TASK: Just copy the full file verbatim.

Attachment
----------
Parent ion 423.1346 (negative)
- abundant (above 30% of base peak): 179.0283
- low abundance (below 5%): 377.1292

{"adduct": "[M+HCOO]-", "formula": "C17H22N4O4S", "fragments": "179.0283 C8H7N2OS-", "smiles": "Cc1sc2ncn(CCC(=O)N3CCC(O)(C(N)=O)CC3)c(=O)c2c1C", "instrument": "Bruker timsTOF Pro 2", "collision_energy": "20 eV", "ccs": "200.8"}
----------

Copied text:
Parent ion 423.1346 (negative)
- abundant (above 30% of base peak): 179.0283
- low abundance (below 5%): 377.1292

{"adduct": "[M+HCOO]-", "formula": "C17H22N4O4S", "fragments": "179.0283 C8H7N2OS-", "smiles": "Cc1sc2ncn(CCC(=O)N3CCC(O)(C(N)=O)CC3)c(=O)c2c1C", "instrument": "Bruker timsTOF Pro 2", "collision_energy": "20 eV", "ccs": "200.8"}